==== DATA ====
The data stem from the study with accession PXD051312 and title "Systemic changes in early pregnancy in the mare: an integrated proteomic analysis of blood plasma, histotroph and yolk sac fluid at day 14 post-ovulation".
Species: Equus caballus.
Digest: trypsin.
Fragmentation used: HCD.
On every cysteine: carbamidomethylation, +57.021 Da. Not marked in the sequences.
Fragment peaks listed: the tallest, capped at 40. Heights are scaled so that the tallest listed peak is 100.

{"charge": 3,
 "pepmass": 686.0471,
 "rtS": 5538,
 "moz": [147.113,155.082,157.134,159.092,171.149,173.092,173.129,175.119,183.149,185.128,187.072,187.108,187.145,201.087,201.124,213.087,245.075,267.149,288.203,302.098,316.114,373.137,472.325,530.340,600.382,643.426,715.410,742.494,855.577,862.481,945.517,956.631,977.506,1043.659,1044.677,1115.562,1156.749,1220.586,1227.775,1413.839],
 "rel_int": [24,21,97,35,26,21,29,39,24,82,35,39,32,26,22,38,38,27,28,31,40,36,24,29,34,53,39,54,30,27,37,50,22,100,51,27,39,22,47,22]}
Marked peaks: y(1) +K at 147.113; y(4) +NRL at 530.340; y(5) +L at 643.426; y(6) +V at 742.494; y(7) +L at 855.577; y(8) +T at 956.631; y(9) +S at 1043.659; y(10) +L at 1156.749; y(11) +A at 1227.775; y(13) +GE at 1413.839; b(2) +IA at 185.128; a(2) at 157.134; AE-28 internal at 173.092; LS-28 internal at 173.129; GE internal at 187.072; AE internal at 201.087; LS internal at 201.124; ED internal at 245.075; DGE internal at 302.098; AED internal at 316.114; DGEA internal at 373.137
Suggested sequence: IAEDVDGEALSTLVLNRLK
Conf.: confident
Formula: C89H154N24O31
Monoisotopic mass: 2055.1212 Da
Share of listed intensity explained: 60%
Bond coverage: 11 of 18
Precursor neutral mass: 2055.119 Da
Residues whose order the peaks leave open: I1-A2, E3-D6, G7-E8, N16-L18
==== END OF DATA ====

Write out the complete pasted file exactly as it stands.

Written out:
The data stem from the study with accession PXD051312 and title "Systemic changes in early pregnancy in the mare: an integrated proteomic analysis of blood plasma, histotroph and yolk sac fluid at day 14 post-ovulation".
Species: Equus caballus.
Digest: trypsin.
Fragmentation used: HCD.
On every cysteine: carbamidomethylation, +57.021 Da. Not marked in the sequences.
Fragment peaks listed: the tallest, capped at 40. Heights are scaled so that the tallest listed peak is 100.

{"charge": 3,
 "pepmass": 686.0471,
 "rtS": 5538,
 "moz": [147.113,155.082,157.134,159.092,171.149,173.092,173.129,175.119,183.149,185.128,187.072,187.108,187.145,201.087,201.124,213.087,245.075,267.149,288.203,302.098,316.114,373.137,472.325,530.340,600.382,643.426,715.410,742.494,855.577,862.481,945.517,956.631,977.506,1043.659,1044.677,1115.562,1156.749,1220.586,1227.775,1413.839],
 "rel_int": [24,21,97,35,26,21,29,39,24,82,35,39,32,26,22,38,38,27,28,31,40,36,24,29,34,53,39,54,30,27,37,50,22,100,51,27,39,22,47,22]}
Marked peaks: y(1) +K at 147.113; y(4) +NRL at 530.340; y(5) +L at 643.426; y(6) +V at 742.494; y(7) +L at 855.577; y(8) +T at 956.631; y(9) +S at 1043.659; y(10) +L at 1156.749; y(11) +A at 1227.775; y(13) +GE at 1413.839; b(2) +IA at 185.128; a(2) at 157.134; AE-28 internal at 173.092; LS-28 internal at 173.129; GE internal at 187.072; AE internal at 201.087; LS internal at 201.124; ED internal at 245.075; DGE internal at 302.098; AED internal at 316.114; DGEA internal at 373.137
Suggested sequence: IAEDVDGEALSTLVLNRLK
Conf.: confident
Formula: C89H154N24O31
Monoisotopic mass: 2055.1212 Da
Share of listed intensity explained: 60%
Bond coverage: 11 of 18
Precursor neutral mass: 2055.119 Da
Residues whose order the peaks leave open: I1-A2, E3-D6, G7-E8, N16-L18